The contradictory demands and expectations of Russian consumers can initially seem daunting. But winning trust can reap huge rewards since Russians are known for their brand loyalty. Here’s how to create a successful brand presence in Russia.

Russian consumers can be cautious buyers, but they’re also known for impulsive purchases of exclusive luxury products.

This may seem like a contradiction. But it’s a characteristic of Russian consumer behavior to be aware of. Here are four other things you need to know.


After the 2008 crash, the value of the Russian ruble nosedived, driving up prices and reducing spending power. Although the Russian poverty level has decreased in the last 10 years, it’s still above average. Russian consumer confidence hasn’t recovered either. In 2018, 61% of Russians believed the economy was in recession – a 10% increase from 2017 and the highest figure in Europe.

Unsurprisingly, Russian spending habits have been affected. Because banks aren’t particularly trusted to look after their money, Russians often don’t save. Instead, they spend 80% of their income. And 47% of items are purchased for use on the same day.

However, only 16% of Russians enjoy shopping – 10% less than the global average. Shopping is needs-based, and consumers want to maximize their investment by purchasing high-end, long-lasting products.

Russian consumers are increasingly looking for local shopping opportunities, where local brands can adapt their prices more easily to the economic situation. As a result, Moscow and St. Petersburg have become retail centers.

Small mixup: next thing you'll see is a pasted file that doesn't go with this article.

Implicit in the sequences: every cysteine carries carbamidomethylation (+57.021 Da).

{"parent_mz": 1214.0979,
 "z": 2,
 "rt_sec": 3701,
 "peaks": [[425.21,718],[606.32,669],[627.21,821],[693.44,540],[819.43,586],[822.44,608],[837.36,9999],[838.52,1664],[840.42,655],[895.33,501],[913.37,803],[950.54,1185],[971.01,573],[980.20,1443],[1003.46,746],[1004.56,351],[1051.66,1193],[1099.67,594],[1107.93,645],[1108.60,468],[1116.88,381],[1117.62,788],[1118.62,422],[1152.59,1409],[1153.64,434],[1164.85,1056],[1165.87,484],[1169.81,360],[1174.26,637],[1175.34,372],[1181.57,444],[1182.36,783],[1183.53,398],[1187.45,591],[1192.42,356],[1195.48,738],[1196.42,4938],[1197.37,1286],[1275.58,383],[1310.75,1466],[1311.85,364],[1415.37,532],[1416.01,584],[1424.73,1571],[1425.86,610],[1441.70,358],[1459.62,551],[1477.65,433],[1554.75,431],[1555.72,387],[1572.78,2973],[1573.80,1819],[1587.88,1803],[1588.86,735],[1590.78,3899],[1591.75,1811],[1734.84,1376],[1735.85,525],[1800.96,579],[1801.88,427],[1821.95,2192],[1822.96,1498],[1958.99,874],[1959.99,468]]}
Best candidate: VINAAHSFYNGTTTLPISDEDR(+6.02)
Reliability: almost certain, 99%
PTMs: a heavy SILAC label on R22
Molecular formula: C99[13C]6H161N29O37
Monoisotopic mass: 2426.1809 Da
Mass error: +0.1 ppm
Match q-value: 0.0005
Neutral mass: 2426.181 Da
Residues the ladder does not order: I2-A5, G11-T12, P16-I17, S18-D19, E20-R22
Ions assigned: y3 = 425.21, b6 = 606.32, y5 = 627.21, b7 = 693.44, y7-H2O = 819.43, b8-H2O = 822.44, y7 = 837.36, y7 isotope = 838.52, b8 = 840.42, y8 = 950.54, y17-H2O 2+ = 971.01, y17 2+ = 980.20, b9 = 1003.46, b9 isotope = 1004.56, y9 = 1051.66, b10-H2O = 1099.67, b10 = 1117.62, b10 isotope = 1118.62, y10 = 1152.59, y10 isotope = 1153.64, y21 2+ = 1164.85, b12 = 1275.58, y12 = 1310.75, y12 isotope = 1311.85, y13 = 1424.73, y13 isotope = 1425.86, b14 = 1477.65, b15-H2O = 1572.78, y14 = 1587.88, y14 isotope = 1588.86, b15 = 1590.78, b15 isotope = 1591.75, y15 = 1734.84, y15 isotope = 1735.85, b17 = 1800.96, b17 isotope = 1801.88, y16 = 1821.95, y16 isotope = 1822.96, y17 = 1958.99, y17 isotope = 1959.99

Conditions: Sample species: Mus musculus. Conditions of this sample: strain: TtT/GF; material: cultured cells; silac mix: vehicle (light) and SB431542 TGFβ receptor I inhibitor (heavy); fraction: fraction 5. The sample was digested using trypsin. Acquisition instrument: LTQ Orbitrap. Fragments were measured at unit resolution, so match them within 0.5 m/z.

So what does this mean for your brand? To appeal to Russian consumers, emphasize your products’ value and reliability. And if you’re a luxury brand, justify the higher price tag by proving you’re a worthwhile investment.

Keep in mind, though, Russia is economically split. The top 20% of the population is eight times as wealthy as the bottom 20%. You’ll need to adjust your strategy for your target demographic.


Russian consumers are very loyal once they’ve become your customer.

Those round-the-block queues Apple’s iPhone launches are famous for? That’s the kind of loyalty Russian consumers regularly demonstrate. The high premium Russians place on value means once they’ve tried and enjoyed your brand, they’ll keep coming back.

The high rate of scamming in Russia also contributes to this trend. If you can prove you’re not out to steal consumers’ money, you’ll gain long-term leads. So it’s well worth investing in your image as a trustworthy brand.


In Russia, family members can be your biggest brand advocates. Over half of Russian consumers regularly shop for their entire family – 8% more than the global average. To compare, just a third shop for themselves.

That’s why brands are increasingly focusing on families in their marketing strategies.

For example, Nivea launched a body cream in 2014 featuring a skating family on the packaging. It was part of a campaign to fund the rebuilding of abandoned local ice skating rinks. And in 2016, H&M launched a collection of school uniforms, promoted by celebrities’ children wearing dark jackets and white shirts. The campaign was such a hit it was repeated in 2017.


Russian consumers are wary of scams, so they like communicating directly with sellers either via phone or web chat. As a result, customer contact centers are a must. But you’ll need to fully localize your post-sales support and hire a local communications team – Russia has one of the lowest English proficiency levels in Europe.

You should also translate your website and product descriptions, as well as localize the price into rubles. Without this effort, Russians are far less likely to trust and buy from you.


Because of their limited disposable income, Russian consumers value price, quality, and brand reputation in making their buying decisions. But once you’ve won their loyalty, they’ll likely stick with you for years, and introduce their family to your brand as well. So be ready to prove your brand value – the reward is worth the effort.